And while we still might have “miles to go before we sleep,” we are blessed to be living here together in the year 2006 -- 230 years since that historic day. And today, as I humbly stand before you, we again are making history.

So, if our forefathers and “mothers” were here today, how do you think they would view us? Well, for starters, they might be enormously proud—but hopefully, not surprised.

Montgomery County is the most populous jurisdiction in the State with a population of close to one million people, making up 18% of the Maryland’s population. We are home to the largest percentage of college-educated residents of any community in America with a population over 50,000.

And we encompass nearly 500 square miles of land, and an annual budget of about four billion dollars.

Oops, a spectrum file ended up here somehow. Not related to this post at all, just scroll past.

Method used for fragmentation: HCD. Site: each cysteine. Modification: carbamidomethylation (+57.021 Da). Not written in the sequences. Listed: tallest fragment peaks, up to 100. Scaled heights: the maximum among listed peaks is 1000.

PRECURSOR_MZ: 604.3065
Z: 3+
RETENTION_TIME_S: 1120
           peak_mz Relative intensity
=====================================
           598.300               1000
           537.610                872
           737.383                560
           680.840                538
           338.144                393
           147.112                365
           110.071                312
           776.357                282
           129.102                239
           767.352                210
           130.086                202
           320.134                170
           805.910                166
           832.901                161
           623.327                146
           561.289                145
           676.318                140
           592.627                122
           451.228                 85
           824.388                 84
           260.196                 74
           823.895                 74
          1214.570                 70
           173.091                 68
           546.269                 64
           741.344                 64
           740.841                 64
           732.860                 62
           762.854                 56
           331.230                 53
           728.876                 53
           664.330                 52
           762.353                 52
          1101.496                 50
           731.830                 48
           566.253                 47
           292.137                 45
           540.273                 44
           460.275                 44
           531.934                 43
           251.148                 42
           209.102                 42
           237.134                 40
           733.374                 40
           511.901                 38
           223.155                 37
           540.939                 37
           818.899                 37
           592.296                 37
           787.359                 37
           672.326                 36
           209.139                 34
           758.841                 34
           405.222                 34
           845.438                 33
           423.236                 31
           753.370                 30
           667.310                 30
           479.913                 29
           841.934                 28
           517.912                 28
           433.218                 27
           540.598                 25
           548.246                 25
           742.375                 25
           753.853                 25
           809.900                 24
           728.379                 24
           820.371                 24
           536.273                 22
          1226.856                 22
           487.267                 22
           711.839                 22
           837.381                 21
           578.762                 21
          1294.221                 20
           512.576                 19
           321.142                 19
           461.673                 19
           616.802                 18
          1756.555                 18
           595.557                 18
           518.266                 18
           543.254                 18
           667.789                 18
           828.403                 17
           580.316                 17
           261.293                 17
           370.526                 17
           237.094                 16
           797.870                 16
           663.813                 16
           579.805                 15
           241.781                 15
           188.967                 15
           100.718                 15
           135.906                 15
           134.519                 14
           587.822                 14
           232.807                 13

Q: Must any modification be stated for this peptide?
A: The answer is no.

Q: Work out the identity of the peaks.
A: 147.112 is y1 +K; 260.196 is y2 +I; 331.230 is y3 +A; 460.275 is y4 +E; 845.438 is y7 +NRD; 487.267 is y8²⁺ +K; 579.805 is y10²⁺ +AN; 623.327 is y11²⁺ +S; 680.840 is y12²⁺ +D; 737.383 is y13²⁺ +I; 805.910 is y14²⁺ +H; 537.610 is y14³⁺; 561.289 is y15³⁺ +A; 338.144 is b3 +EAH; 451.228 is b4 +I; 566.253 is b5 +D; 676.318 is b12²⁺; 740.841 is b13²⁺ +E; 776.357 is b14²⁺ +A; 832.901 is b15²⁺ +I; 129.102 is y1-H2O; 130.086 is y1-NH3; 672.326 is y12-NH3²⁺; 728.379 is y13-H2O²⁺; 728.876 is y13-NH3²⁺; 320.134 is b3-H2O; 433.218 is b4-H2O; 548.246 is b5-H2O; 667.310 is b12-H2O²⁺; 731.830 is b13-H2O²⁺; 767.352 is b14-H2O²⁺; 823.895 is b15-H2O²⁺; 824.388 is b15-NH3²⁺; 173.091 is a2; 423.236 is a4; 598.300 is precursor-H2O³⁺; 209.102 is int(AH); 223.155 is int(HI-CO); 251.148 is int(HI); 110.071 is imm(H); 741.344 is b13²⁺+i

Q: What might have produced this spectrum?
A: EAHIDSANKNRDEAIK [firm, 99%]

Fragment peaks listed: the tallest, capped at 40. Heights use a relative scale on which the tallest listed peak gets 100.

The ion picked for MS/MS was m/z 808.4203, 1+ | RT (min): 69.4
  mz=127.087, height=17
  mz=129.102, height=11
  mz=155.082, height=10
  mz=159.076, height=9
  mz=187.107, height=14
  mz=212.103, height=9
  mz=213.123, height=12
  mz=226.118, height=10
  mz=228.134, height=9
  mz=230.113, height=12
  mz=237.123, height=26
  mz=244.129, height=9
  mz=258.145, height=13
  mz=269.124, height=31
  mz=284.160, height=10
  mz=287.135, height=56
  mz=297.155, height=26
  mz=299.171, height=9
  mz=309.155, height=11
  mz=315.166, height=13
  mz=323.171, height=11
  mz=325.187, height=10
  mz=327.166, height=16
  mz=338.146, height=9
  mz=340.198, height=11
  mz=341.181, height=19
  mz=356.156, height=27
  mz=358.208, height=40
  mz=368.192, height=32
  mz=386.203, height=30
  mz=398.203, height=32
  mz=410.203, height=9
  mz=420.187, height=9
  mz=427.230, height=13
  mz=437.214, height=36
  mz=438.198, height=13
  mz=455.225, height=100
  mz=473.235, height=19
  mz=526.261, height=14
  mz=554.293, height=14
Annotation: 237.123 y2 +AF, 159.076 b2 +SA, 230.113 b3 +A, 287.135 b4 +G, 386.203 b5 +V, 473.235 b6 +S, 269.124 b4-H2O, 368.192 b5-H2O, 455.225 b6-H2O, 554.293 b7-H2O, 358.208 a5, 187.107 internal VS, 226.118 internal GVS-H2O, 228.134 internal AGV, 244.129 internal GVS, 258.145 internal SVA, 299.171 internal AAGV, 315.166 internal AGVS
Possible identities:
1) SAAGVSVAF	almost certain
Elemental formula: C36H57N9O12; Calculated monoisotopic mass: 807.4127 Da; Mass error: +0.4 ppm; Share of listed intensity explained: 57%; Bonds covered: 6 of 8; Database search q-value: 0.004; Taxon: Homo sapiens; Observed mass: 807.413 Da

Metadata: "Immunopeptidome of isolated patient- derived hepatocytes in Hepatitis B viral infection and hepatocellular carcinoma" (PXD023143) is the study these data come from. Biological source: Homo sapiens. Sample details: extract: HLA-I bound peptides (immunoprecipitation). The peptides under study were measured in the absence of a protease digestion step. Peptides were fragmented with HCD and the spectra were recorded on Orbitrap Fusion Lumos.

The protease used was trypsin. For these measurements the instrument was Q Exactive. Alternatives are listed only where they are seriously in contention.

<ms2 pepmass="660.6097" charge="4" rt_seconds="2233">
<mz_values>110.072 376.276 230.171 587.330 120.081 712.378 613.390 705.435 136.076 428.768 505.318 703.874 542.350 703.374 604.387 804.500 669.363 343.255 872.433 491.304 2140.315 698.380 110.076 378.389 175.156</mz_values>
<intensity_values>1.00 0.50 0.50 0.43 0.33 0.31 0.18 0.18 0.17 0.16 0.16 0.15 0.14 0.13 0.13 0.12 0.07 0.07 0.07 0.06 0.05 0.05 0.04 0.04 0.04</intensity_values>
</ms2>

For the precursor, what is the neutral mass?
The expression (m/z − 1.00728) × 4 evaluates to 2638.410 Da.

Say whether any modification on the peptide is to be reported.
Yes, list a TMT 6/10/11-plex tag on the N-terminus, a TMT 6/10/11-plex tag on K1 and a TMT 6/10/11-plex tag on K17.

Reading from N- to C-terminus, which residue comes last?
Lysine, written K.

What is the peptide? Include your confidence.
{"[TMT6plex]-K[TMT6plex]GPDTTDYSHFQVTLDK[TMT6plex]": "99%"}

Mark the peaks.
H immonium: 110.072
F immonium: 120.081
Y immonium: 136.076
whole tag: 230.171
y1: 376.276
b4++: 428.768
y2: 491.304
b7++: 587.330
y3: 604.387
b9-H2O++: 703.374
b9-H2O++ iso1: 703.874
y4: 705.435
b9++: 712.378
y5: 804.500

Just look around us at the great accomplishments we have achieved. The Scriptures – Deuteronomy to be exact -- tells us that “we all warm ourselves by fires we did not build and drink from wells we did not dig.”

As did the leaders before us, we must use their energies and triumphs, and go, as it is said in Exodus, “From Strength to Strength” by drawing on the rich and vital traditions and accomplishments of the past and present.

Montgomery County now, in her own right, is the vibrant urban center that we call home.

Thanks to many individuals including Jim Gleason, the late Reverend Charlie Gilchrist, Sid Kramer, Neal Potter and Doug Duncan and the other elected officials, volunteers, and government employees: